A new study commissioned by the Club Commission found that club visitors spent an average of just over €200 per day – both directly in the clubs and in hotels, bars and restaurants – adding up to a total of just under €1.5 billion in 2018.
Clubs themselves made €168 million in total – both directly in the clubs and in hotels, bars and restaurants – for example, food and beverage sales or employment of local contractors.
The amount made by Berlin clubs does differ somewhat however, with only 11 of the 280 total nightlife venues making more than €2 million. The rest is averaged between €100,000 and €250,000.
The Berlin Clubs Commission estimates that 9,040 people work directly in the club scene, with thousands more employed on an indirect basis.
“The creative industry is still Berlin’s biggest, and the clubs are one of its most important pillars,” Club Commission spokesman Lutz Leichsenring said.
People travel from all over Europe to visit Berlin’s nightspots — around 280 by Goldmedia’s count, plus “informal” venues — often arriving by low-cost airline from far-flung cities.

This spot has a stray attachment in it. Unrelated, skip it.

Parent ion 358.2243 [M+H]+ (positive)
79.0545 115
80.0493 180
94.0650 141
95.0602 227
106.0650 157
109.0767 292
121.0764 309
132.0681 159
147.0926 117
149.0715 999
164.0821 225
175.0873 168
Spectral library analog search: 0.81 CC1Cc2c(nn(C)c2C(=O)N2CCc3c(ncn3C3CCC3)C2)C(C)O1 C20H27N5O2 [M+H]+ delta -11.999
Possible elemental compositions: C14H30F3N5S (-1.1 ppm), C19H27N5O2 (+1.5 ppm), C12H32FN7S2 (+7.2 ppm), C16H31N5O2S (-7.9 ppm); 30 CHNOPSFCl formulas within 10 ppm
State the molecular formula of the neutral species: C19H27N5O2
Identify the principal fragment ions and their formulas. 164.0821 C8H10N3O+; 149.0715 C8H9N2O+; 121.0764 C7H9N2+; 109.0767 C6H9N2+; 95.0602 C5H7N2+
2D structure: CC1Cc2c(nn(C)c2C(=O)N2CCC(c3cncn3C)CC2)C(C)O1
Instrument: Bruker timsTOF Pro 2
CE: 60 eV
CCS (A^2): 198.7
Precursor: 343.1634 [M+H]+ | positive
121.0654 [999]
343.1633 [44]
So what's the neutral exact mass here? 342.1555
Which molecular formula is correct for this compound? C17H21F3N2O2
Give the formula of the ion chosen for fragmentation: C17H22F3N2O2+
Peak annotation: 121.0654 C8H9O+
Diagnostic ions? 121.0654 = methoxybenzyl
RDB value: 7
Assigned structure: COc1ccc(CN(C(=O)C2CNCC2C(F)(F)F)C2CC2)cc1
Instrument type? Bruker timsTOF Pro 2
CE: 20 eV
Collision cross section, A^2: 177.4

The figures also included a surprise for anyone for whom the words “Berlin” and “techno” are inseparable.
Electronic music from the genre was just the third-most-popular style played in 2018, with 40 percent of clubs saying they played it, while house and indie rock and pop were tied for first place on 47 percent each.
Meanwhile an age breakdown offered comfort to anyone worried stomping around a darkened room in the small hours might only be for the freshest faces, as clubbers were on average 30.2 years old.
Around 9,000 people work in Berlin’s club scene, the study found, many of them with a relatively precarious “minijob” contract capped at €450 per month.
Berlin’s city government last year approved a €1 million fund to help nightlife venues pay for soundproofing and hire staff to calm their wilder patrons, hoping to protect the industry from the noise complaints of long-suffering neighbours.‘